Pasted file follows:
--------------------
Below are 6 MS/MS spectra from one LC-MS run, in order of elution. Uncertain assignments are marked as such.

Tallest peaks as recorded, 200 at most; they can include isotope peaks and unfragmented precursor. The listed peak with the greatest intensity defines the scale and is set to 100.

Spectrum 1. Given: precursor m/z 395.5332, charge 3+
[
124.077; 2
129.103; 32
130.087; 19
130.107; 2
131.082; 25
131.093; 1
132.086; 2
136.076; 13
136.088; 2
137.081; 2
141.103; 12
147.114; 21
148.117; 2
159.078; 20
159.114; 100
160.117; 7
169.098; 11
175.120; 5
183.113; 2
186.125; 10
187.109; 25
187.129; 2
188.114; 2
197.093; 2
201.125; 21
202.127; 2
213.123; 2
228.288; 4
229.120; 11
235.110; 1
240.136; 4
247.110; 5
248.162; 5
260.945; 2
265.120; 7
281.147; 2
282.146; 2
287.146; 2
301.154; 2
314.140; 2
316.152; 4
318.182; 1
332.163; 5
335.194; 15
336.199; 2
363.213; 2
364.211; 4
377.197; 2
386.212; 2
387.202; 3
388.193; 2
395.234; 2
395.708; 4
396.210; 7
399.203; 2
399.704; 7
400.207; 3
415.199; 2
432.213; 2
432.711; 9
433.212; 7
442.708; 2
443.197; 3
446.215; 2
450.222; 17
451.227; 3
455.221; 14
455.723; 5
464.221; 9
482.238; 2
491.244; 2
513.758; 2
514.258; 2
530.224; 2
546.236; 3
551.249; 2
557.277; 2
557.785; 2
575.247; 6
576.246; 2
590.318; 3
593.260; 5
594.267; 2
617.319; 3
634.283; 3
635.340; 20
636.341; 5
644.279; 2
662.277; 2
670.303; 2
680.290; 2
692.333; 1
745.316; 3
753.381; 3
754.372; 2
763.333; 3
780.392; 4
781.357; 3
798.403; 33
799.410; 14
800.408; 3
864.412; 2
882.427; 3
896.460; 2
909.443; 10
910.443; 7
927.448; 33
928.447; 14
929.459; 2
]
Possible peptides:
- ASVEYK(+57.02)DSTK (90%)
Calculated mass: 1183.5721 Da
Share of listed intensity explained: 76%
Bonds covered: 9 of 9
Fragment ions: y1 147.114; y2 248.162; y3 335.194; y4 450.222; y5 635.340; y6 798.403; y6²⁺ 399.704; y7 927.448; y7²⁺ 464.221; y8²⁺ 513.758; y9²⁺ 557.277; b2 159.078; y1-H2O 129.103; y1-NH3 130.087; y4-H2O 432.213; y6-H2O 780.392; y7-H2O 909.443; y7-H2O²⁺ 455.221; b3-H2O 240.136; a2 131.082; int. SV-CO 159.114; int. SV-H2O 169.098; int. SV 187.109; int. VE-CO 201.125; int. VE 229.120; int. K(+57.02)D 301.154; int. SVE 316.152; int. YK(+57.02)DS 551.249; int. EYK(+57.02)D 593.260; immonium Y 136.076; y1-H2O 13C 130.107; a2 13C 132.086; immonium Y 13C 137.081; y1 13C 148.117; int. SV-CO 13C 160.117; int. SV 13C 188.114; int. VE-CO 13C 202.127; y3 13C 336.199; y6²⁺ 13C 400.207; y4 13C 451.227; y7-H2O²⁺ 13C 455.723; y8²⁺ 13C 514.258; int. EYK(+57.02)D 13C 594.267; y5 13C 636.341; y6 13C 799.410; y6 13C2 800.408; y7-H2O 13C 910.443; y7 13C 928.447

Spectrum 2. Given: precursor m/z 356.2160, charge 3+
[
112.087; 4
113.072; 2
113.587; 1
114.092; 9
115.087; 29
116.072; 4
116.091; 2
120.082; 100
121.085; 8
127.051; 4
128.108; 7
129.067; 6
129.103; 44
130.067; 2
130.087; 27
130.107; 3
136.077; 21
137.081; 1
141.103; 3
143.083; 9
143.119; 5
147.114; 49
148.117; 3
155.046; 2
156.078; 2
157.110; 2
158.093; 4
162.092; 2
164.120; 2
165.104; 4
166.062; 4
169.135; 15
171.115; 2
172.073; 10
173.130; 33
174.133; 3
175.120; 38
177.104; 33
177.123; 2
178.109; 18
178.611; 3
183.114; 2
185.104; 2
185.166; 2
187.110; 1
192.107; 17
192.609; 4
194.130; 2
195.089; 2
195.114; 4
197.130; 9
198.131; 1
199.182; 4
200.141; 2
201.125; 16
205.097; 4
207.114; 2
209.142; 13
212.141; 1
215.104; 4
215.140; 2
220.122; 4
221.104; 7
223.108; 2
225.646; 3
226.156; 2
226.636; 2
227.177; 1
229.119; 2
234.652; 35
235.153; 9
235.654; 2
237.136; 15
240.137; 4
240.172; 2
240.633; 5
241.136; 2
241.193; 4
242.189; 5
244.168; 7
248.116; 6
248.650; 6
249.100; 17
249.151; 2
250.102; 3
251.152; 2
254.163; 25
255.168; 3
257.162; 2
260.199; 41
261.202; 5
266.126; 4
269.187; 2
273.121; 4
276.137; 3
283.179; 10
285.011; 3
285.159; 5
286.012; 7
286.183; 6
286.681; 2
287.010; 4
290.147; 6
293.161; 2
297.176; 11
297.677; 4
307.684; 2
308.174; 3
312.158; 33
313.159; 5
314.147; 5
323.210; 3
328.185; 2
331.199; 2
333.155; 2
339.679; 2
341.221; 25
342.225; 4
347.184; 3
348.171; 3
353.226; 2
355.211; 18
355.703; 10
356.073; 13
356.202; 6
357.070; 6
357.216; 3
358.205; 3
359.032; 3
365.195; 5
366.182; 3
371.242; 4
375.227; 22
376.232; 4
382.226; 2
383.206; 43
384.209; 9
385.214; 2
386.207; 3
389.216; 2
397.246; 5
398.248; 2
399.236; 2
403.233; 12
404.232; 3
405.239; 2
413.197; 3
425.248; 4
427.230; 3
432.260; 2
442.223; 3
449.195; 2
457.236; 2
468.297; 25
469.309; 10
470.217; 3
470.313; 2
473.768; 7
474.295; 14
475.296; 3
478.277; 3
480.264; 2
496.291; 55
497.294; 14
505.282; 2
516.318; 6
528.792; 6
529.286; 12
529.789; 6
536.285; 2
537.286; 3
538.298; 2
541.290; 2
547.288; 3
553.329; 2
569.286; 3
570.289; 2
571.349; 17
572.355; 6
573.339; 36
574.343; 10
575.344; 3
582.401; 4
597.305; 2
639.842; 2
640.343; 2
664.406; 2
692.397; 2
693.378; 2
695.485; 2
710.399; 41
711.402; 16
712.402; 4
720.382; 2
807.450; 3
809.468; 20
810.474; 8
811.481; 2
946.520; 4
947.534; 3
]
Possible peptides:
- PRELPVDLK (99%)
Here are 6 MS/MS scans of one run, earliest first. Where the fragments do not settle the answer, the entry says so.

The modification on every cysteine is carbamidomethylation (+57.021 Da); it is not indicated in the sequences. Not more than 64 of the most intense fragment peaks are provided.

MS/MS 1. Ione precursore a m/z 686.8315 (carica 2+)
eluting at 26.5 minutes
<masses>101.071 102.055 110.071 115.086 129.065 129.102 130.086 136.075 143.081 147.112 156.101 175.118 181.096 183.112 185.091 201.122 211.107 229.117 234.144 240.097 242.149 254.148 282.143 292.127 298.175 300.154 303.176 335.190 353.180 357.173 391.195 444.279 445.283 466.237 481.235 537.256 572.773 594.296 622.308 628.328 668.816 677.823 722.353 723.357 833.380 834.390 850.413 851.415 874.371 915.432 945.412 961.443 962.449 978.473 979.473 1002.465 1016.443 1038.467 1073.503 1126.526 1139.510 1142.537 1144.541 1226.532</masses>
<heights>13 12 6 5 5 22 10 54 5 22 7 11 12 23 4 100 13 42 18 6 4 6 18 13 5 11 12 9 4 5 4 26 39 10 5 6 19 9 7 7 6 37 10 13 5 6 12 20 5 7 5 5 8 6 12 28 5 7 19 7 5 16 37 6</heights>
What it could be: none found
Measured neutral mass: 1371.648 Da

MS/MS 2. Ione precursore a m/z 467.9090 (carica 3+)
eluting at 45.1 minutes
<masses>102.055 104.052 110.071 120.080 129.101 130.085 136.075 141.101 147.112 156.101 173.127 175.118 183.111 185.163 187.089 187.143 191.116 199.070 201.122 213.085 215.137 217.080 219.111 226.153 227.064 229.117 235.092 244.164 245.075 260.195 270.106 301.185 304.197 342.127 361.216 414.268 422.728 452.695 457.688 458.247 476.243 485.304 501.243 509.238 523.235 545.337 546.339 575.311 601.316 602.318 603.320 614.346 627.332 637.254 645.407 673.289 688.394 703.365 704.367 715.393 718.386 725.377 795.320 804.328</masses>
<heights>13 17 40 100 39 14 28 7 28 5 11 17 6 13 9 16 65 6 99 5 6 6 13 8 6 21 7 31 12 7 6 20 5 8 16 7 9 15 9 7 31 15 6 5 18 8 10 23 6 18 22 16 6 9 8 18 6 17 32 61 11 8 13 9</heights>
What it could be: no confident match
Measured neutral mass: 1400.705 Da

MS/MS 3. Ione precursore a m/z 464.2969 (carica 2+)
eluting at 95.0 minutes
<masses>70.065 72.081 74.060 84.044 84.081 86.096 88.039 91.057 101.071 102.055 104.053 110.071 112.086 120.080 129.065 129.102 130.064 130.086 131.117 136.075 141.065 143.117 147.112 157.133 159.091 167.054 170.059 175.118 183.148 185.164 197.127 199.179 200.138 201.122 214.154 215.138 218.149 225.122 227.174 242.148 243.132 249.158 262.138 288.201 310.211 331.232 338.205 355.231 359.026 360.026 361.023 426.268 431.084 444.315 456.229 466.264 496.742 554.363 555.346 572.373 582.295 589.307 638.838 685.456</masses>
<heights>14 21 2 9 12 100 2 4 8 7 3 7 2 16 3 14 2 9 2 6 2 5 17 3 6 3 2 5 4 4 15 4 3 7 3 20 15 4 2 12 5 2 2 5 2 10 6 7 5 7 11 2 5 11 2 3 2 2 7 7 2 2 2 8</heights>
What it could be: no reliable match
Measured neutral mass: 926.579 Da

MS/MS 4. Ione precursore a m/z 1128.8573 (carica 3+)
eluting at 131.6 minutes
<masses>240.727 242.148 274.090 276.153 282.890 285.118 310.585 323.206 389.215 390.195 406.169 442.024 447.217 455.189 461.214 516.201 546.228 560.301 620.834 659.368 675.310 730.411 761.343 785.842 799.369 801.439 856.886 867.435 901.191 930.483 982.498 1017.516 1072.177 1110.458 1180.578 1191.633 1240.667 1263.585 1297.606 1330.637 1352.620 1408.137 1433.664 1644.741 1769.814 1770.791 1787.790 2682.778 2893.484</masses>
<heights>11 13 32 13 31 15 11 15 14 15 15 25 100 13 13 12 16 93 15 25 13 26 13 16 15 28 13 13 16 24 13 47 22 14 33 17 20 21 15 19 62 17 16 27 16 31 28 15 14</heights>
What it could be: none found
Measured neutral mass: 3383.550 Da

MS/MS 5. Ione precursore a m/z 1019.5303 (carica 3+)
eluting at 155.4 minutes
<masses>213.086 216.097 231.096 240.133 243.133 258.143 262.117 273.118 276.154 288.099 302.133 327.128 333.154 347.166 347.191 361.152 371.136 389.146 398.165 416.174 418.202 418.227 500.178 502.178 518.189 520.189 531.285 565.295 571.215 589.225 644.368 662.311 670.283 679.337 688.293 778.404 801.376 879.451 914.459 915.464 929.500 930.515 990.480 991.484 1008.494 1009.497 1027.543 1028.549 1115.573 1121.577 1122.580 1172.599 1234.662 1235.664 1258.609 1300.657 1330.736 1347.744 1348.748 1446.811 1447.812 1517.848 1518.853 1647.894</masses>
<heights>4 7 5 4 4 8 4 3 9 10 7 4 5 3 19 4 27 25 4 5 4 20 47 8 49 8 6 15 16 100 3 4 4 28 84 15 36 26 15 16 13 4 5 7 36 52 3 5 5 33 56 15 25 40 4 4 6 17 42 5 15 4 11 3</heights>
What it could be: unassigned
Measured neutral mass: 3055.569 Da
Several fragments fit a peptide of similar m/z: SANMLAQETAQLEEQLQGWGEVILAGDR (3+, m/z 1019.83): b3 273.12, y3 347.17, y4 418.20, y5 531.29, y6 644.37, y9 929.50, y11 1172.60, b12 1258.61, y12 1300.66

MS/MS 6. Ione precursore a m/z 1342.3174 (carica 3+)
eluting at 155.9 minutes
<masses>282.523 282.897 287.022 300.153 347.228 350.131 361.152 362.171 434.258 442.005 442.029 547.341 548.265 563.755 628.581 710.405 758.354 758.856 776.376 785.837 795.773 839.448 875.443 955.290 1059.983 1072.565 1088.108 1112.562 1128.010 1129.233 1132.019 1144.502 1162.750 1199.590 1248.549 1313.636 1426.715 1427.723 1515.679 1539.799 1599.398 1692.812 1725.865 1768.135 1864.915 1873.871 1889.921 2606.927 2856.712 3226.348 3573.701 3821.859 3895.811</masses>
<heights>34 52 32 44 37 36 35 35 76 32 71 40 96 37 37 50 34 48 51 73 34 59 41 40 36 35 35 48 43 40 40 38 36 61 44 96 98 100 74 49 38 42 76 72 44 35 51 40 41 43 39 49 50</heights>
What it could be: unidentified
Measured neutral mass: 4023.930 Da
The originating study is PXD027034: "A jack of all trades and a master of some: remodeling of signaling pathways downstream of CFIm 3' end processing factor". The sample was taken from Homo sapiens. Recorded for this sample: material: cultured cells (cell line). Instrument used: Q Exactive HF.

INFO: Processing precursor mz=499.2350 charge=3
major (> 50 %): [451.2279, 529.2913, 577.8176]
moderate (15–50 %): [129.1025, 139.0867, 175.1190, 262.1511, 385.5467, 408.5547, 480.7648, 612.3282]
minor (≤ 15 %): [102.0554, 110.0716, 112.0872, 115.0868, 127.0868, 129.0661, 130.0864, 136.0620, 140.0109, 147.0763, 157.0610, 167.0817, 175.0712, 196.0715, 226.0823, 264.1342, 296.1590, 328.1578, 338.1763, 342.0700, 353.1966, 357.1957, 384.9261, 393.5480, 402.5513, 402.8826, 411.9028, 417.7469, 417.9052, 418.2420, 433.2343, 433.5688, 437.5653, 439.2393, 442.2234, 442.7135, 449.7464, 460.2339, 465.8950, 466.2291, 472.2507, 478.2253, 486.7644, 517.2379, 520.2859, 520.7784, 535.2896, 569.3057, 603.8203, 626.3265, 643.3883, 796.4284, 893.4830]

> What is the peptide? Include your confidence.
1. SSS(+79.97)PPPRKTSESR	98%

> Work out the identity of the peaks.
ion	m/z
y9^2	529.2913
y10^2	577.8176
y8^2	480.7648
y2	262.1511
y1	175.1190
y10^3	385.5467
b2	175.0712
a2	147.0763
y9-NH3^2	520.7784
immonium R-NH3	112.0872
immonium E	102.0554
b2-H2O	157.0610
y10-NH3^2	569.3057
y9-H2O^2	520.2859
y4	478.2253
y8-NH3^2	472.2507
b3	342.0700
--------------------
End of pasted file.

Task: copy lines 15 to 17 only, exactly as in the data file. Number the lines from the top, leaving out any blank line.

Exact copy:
141.103; 12
147.114; 21
148.117; 2